Start a Fire in Me

One of my favorite songs on the radio is by the group Unspoken.  It’s called Start a Fire.  The chorus is so catchy “Start a fire in my soul. Fan the flames and make it grow so there’s no doubt or denying… Let it burn so brightly that everyone around can see that it’s you, that it’s you that we need.  Start a fire in me.”

It’s a great anthem for what needs to happen to me spiritually but it also strikes me as the way to come back for the new school year rested, re-energized, and ready to start fires in the souls of students who don’t realize yet how much language study could mean to them.

What are you doing this summer to fan the flames?

Money is tight… most of us know that the practice of school districts paying for a full conference/travel/etc are slim…

Money is tight… as teachers, how do we travel to build our cultural backstory and bulk up our language proficiency when a tour is upwards of $3500 today?  We don’t make that much money!

Money is tight… buying and using new materials means an out of pocket purchase.  If the district wants student engagement and retention to grow, they need to invest… but they just can’t.

So what do we do?

  1. This summer if you can’t do anything to get yourself out to a conference or to a country where your TL is spoken, immerse yourself from home.  Read Twitter feeds, read books that will inspire you as a teacher, and read in your TL.  Watch shows online in your TL.  Listen to music in your TL.  Make this a summer of immersion no matter where you are.  Immersion in language AND in educational practice.  You’ll be amazed how one little book or one great show can reinvigorate your enthusiasm for the classroom!
  2. Start a savings plan.  We all know that funding in education is just not available but an investment in yourself is important!  If you continue to learn, grow, and apply new ideas in the classroom, you’ll always feel ready to start with the next group!  Excited even!  Save a little each month and in the spring, sign up for that conference you’ve been wanting to attend!
  3. Start a long term savings plan.  If you’re needing a boost on your language proficiency or cultural knowledge, start saving for a trip to a country that speaks your TL!  Put a little away every month and in 2 years, you’ll be able to make that trip!  Check out your state language teaching organizations!  Most have summer scholarships that will pay for tuition and room/board while you attend language classes in schools in Mexico, Spain, etc.  Then you just have to worry about flights and excursions!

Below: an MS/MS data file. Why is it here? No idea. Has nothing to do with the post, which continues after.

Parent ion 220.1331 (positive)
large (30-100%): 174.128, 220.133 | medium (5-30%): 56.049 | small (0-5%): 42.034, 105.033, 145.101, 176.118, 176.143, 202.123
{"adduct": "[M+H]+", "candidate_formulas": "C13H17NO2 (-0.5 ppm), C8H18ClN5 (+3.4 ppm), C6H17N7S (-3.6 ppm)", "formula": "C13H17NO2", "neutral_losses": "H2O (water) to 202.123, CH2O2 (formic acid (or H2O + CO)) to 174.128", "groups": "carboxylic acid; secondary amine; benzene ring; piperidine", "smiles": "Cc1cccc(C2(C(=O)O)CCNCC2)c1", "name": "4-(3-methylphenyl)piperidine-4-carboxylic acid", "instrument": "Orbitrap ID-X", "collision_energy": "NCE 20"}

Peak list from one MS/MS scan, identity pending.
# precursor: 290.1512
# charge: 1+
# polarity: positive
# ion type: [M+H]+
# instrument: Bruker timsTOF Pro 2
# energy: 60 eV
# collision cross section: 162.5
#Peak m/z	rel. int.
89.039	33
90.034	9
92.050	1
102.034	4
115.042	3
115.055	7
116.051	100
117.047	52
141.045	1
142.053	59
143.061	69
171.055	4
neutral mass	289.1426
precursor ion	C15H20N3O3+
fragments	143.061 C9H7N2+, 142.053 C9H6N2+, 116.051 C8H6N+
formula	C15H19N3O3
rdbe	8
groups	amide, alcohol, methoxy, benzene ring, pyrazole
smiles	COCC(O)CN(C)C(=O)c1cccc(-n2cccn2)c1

4. Travel with students.  Aside from giving YOU a broader cultural base (at little to no expense) to draw from, traveling with students makes them hungry to see more of the world.  The more students we can expose to the world’s people, the more chance we have of creating life-long language learners.
  5. Think about “next year I’m going to”.  Don’t close the door to your classroom on the last day and open it (and this year’s plan book) again in August.  This summer set a goal to create ONE really awesome unit that will keep you excited to go back and share it with your students!

Have a GREAT summer!  Enjoy the break you have earned and feed your professional self as well!  The new school year will be here in a blink and just one little idea can make that transition back to the classroom an exciting one!

For Learner by Teacher or for Native by Native? Try both!

In Spanish 3/4 we are reading the novel Frida Kahlo from Fluency Matters.  Our focus is the difference in how we truly see Frida, pain and flaws included, in her self portraits but our selfies tend to reflect a polished and filtered version of who we are.

This novel gives me the opportunity to reach out through social media, literature for learners, but also authentic resources.

In Ch 3 we read how Frida contracted Polio as a small child.  Today we will read chapter 4 and learn how her leg was affected by the disease.  Our selfie of the day will be a body part we are self conscious about.  (I’m going with my second chin!) My authentic resource today is a group of infographics about vaccination schedule, reasons to vaccinate, and problems these diseases can cause!


Bring any and all reading materials you can find into the classroom!  You’ll never regret time spent reading!

Snapchat with Frida Kahlo Novel

We started our study of Frida Kahlo and the selfie yesterday.  I own the TG and a class set of novels and I am excited about all of the things that are already at my fingertips to make this novel successful… but I also wanted to integrate something that would leave a lasting impression on my students.  Something that they will remember every time they see an image of Frida!